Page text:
Sheryl Battles is a tenacious leader who thrives on challenges. She is passionate about bringing out the best in people by honoring diversity and looking for common bonds.
How do you deal with bias in the workplace and your personal life? Here are Sheryl’s powerful insights:
What is bias?
Bias is a preconceived notion or reaction to an individual based on surface attributes. It can be unconscious and not necessarily based on previous knowledge or experience with the individual. The bias assumes that all who share the same surface attributes have the same characteristics and behaviors. A lot of the drivers of bias are wired in to who we are, so it’s not realistic to think that we can eliminate all bias. It’s about recognizing when you are responding in a biased way and having strategies for working through that.
When you are the target of bias:
A boss walks into a room and there are three people on the team–he goes to two and asks about the weekend, joking around. He gets to you, and just says “hello.” You’ve just experienced bias. Whether consciously or unconsciously he just displayed his preference for the other employees which can ultimately impact opportunities and evaluation of your performance.
How do you change their perception to build an alliance?
- Find common ground. You can pick up on potential areas of shared interest, experience, or even relationships based on what he talks about with the people he favors. Do they talk about sports? He probably doesn’t know you’re a fan as well. The next time he says, “hello,” ask him how his weekend was and if he saw the big game.
- Actions speak louder than words. What does your boss admire in others? Is it skill, initiative, drive? Look for opportunities to demonstrate some of those same qualities through your performance and work ethic. Your performance can open eyes and change minds.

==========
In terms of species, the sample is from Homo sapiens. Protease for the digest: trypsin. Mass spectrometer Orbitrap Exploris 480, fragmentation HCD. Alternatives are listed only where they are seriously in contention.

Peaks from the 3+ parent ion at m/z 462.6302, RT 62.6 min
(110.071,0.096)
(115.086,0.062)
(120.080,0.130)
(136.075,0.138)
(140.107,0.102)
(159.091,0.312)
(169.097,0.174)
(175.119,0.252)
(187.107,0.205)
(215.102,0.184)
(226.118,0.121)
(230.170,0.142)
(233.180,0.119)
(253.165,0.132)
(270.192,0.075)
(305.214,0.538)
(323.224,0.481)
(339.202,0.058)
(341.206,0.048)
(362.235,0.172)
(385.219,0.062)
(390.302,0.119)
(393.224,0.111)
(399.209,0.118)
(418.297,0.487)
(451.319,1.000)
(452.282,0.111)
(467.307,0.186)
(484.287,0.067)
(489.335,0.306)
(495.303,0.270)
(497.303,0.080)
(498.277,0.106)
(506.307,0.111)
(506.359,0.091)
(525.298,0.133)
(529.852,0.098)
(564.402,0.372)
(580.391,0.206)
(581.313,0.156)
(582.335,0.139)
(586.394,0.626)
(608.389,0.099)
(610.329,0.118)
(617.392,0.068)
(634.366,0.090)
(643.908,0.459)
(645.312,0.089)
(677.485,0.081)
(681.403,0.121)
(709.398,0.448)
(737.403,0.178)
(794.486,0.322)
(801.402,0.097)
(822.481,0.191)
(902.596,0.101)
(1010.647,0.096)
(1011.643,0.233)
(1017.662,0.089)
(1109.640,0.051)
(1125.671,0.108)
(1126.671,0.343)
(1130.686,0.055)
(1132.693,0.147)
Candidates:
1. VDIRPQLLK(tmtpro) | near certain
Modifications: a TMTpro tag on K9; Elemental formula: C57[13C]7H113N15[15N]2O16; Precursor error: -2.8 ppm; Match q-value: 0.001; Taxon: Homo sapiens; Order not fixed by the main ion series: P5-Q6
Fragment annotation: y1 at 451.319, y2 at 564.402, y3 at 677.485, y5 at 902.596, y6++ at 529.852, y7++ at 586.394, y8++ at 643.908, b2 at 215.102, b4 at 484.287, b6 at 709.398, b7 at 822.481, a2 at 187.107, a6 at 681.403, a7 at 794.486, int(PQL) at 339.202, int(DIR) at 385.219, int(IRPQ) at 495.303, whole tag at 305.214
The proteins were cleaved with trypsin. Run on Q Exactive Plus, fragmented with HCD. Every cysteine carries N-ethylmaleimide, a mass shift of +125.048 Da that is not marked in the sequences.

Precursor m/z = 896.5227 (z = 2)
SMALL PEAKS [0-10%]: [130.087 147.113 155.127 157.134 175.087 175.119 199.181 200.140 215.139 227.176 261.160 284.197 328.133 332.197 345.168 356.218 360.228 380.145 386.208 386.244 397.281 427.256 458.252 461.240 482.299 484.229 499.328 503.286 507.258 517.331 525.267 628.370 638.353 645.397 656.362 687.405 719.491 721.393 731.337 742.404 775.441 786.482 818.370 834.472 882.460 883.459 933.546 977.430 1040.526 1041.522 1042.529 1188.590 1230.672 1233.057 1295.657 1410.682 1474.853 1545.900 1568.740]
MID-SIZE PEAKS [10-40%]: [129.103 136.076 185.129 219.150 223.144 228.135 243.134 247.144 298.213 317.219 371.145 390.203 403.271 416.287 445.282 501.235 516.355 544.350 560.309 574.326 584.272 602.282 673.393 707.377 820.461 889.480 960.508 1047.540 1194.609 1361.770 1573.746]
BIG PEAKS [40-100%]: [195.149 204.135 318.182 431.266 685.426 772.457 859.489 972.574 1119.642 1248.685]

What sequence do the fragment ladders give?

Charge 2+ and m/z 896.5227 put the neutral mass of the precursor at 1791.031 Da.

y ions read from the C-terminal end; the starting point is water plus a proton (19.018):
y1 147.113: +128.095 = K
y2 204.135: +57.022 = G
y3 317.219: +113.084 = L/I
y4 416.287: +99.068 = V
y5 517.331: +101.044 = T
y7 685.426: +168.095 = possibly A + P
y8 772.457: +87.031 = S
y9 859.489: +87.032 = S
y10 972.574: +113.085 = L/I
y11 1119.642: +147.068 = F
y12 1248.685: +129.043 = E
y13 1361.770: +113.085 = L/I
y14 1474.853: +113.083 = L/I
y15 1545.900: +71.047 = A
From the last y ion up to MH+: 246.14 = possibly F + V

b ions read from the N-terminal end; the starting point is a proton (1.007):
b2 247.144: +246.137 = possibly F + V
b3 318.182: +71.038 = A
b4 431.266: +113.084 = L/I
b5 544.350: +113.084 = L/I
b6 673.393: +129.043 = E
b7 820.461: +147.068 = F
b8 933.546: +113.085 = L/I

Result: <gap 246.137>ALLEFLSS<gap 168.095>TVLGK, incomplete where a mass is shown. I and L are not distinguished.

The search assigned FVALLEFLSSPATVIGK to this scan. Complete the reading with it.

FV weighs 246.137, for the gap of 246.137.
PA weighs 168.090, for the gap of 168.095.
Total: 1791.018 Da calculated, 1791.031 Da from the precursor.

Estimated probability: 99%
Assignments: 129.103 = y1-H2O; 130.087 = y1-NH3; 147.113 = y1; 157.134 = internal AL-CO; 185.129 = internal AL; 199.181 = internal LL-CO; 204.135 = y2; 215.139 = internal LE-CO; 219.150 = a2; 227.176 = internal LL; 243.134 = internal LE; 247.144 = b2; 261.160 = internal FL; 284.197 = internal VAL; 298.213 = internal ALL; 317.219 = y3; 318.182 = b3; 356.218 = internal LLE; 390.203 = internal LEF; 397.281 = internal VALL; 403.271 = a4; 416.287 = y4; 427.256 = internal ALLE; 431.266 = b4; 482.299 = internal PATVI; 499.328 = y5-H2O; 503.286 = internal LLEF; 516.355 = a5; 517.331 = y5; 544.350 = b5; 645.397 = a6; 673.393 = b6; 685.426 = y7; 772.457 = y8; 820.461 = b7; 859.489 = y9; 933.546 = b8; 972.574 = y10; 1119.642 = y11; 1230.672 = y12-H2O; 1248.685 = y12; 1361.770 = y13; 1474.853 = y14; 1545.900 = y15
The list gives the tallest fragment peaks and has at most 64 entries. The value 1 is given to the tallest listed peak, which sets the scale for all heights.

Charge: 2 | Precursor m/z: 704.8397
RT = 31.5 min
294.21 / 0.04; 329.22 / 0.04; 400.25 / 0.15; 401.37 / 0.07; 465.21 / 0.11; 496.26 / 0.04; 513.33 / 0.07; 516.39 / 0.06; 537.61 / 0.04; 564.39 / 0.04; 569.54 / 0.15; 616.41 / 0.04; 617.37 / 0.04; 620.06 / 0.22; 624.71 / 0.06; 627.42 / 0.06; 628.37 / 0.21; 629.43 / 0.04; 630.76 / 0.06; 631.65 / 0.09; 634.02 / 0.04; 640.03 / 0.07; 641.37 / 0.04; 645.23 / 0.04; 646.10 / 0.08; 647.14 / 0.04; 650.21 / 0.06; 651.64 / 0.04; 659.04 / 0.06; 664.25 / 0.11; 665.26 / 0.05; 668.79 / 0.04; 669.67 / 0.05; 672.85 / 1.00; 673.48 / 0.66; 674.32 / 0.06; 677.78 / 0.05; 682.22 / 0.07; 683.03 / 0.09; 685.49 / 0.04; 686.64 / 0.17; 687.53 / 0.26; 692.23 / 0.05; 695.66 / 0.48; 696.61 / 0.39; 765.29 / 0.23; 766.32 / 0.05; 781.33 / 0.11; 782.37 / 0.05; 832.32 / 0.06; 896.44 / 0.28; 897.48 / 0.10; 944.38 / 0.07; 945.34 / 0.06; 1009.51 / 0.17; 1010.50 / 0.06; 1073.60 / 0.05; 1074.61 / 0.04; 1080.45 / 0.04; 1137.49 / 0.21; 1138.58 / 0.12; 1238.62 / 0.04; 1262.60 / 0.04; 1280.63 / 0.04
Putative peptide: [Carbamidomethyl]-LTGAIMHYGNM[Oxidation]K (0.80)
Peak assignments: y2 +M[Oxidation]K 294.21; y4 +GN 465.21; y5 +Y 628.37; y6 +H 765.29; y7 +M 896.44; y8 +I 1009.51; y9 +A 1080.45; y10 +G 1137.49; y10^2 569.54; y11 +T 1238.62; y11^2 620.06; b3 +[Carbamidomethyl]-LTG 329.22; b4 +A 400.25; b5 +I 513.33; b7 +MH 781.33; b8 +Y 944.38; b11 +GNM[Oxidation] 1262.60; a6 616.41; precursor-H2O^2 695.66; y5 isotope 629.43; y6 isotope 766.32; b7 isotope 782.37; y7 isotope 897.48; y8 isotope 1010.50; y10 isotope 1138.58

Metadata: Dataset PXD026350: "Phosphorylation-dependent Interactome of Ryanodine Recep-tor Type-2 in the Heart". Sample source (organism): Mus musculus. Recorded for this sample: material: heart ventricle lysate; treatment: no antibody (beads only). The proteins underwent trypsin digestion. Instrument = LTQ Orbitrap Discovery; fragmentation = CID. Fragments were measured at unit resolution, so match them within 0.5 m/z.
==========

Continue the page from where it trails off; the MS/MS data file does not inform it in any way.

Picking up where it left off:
When someone else is the target of bias:
At work: In meetings, your boss always asks what you think, but doesn’t ask this other person their thoughts. Or, that person says something, and no one comments on it, but when you say the exact same thing, everyone thinks it’s the best idea ever.
How do you deal?
- Break the cycle in public. Support your colleague. Make it clear she initiated the idea, saying something like, “I’m so glad you guys like what I just said, Rita and I are on the same page since she said it first.”
- Point our commonalities in private. Often that bias against this person will be expressed in a private setting. Advocate for your colleague by pointing out some positives or accomplishments that the boss may not know about.
How do you deal with your own biases?
- Look for opportunities to be with people who are not like you. It will expand your ability to experience and do different things.
- When you encounter a new acquaintance who may remind you of a problematic person from your past, make an effort to see them as they really are and not just a projection of someone you’ve known.
More from Sheryl…
Game Change by John Heilemann and Mark Halperin
Describe your family
Husband – Curt, entrepreneur
Daughter – Kendall, very talented…she codes and plays 4 instruments
Best advice you ever received
Sometimes, it is good to be underestimated, because when you show who you really are, they had no idea!